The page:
This aesthetic is Indian but not traditional. Your wardrobe is pretty modern. A Jamdani sari paired with quite an avant-garde neckpiece.
Being in the now is important to me. In our work also, we strive to be honest to the current context. We don’t like claddings and cover-ups and false ceilings. It is the same with dressing: what I wear should adequately express who I am and how I feel. If you see this sari, it’s Khadi and Jamdani, but these sparse little triangles somehow make it modern and minimal.
Looking at your accessories, there’s pure geometry but always with some quirky touch.
That’s a very accurate thing you’ve picked up on. Like most architects, I enjoy geometry, the story and functionality of geometry. But like life, the purity of geometry is too unreal. Life is never pure. There’s always a twist in every situation, in even the most beautiful of objects. That’s what actually makes it interesting. One must know the rules before you break them. In my practice as well, it’s about knowing your craft very well, and then being able to localize it, to tweak it ever so slightly, so that it fits contextually rather than pushing a square knob into a round peg.
Are there any fashion designers who resonate with you?
I love structured fabrics and interesting folds. And that’s why I love Payal Khandwala, and how she simply takes a fabric, stitches it in maybe two places and changes its character. I admire what péro (by Aneeth Arora) has done with Indian fabrics. I like Kishmish and Eka. I respect design at every level so am happy to invest in it for what I wear. I look out for the works of Anavila, Sanjay Garg, Abraham & Thakore and Akaro. My very first piece of designer clothing was when I was much younger. I walked into Melange and bought an Aki Narula kurta that I still wear. It must be at least 20 years old; just a beautiful, mellow-green, single-button, full-sleeved, soft mul kurta with a sarong-like bottom in the same fabric. Among all these designer saris, there are others too, like a traditional Assamese Patola that belonged to my mother.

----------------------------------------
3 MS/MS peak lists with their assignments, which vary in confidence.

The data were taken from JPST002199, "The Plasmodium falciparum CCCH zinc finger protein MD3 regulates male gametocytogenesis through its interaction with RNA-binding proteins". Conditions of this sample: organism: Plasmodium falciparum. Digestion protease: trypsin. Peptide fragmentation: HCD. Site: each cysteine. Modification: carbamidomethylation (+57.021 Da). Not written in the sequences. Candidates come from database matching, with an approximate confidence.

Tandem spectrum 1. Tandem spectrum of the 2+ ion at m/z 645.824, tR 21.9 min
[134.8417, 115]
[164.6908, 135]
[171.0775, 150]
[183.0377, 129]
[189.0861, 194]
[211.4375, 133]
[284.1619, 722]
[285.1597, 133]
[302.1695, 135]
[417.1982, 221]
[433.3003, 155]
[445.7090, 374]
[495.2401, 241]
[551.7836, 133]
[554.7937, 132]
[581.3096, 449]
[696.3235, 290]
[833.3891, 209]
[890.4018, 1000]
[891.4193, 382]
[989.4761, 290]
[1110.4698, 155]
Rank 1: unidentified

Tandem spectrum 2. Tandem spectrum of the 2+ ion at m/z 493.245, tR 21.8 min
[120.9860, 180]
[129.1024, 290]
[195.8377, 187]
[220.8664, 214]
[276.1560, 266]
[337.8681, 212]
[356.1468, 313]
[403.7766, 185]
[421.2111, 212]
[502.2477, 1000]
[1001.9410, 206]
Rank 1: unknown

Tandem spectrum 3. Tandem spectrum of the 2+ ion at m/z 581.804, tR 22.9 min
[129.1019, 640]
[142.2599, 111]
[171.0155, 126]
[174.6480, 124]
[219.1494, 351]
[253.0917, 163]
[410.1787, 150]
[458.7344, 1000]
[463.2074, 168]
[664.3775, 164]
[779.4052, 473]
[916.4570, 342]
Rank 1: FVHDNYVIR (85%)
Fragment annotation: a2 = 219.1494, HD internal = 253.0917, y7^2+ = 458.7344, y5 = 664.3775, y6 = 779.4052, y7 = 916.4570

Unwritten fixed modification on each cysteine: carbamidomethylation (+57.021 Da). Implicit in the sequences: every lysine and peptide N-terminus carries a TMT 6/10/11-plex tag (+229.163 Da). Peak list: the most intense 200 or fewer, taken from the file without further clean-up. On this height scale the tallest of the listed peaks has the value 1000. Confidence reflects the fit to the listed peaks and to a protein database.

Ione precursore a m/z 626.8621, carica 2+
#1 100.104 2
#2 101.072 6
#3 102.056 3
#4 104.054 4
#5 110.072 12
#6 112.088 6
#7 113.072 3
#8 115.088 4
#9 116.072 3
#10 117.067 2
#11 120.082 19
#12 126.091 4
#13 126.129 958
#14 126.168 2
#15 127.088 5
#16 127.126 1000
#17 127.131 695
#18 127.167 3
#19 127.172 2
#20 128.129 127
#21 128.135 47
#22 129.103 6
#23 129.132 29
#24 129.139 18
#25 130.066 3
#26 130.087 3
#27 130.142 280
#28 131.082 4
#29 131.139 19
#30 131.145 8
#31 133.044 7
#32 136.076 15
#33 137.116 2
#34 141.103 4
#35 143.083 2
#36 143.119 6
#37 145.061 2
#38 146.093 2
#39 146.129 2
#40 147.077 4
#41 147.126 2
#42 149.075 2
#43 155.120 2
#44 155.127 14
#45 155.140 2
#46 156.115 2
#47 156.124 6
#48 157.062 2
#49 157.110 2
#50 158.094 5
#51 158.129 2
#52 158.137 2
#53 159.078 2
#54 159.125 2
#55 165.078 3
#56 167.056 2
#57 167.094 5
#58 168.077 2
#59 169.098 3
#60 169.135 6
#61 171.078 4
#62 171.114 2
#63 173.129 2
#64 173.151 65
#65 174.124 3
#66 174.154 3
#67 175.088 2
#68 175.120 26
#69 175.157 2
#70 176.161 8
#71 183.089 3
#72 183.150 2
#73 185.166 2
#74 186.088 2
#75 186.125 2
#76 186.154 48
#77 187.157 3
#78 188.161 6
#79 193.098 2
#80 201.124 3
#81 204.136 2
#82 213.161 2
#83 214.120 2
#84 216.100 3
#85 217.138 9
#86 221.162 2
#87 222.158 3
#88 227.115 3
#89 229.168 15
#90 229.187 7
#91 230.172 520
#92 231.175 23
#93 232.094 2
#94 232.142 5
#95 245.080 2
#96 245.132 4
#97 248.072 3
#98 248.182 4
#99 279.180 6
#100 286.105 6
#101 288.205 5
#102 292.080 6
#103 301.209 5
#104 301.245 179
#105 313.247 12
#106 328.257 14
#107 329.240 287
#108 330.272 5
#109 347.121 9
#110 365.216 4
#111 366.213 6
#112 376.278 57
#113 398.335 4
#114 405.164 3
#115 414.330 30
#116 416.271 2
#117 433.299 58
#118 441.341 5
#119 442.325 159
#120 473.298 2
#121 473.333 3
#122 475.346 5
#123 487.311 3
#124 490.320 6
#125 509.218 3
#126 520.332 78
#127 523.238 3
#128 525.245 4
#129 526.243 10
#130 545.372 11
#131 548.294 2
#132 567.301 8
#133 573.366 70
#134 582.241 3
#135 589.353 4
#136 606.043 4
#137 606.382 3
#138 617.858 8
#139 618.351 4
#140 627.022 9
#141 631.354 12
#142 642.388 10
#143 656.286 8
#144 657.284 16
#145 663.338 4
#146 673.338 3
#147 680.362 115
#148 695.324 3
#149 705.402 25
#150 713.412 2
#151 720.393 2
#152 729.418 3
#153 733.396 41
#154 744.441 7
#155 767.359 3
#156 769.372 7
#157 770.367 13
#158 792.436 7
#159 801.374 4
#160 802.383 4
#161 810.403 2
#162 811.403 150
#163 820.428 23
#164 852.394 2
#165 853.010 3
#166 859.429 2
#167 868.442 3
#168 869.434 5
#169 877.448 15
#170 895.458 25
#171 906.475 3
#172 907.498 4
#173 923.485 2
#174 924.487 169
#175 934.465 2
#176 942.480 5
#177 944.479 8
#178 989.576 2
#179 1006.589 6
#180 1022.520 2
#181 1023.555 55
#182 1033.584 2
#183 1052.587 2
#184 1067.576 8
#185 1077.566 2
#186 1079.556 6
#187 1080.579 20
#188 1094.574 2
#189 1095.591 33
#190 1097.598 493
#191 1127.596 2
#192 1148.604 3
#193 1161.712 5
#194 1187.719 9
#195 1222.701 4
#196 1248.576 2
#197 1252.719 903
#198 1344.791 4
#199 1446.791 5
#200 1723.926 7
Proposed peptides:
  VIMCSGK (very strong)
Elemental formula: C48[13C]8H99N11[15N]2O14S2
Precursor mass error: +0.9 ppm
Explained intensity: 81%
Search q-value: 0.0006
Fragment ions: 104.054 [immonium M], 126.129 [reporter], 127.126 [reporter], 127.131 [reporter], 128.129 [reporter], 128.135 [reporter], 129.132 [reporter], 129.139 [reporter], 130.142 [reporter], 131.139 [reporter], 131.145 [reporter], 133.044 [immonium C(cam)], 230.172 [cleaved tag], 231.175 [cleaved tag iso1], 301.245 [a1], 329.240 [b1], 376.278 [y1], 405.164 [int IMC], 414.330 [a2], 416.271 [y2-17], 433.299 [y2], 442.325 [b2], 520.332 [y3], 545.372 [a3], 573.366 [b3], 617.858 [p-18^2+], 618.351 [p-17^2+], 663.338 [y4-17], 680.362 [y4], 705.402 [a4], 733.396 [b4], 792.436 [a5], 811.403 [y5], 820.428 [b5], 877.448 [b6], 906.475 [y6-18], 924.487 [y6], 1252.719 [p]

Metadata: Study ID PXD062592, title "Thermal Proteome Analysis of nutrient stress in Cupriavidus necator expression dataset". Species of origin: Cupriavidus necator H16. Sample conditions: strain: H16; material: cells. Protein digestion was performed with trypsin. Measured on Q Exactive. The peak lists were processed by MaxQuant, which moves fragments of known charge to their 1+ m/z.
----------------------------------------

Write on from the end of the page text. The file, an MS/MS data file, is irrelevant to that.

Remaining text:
Would you say you are a collector, flâneur, or consumer of fashion?
I was never given a trousseau but that turned out well because I’ve built a collection on my own now. It’s very slow and very random. I still wear the clothes I bought 20 years ago. I’m not a shopper. The mall is the last place you’ll ever find me. But I buy clothes that are designed particularly using Indian craft—from well-curated stores or exhibitions. When I travel, I buy silver. Every single village that I go to, I will pick up a piece of silver. It’s almost become a ritual. This silver cuff (a broad silver wrist clasp that Kadri was wearing during the interview), we bought from Karni fort, just outside Udaipur, in a sleepy little village. Most villages will have a silver shop. They always display their new shiny things, but I ask them for their old silver.
In your work, lectures and papers, the natural elements—sunlight, wind, water—are very consciously thought of and brought out. Do you find that reflecting in your wardrobe as well?
Totally. I only use natural materials in how I dress. It’s all cotton and silk. I don’t think I’ve ever owned a polyester piece. It doesn’t work for me. After years of trying to find a definition of the work we do, we came up with these three words—crafted, contextual and contemporary. I think that’s also how I like to dress.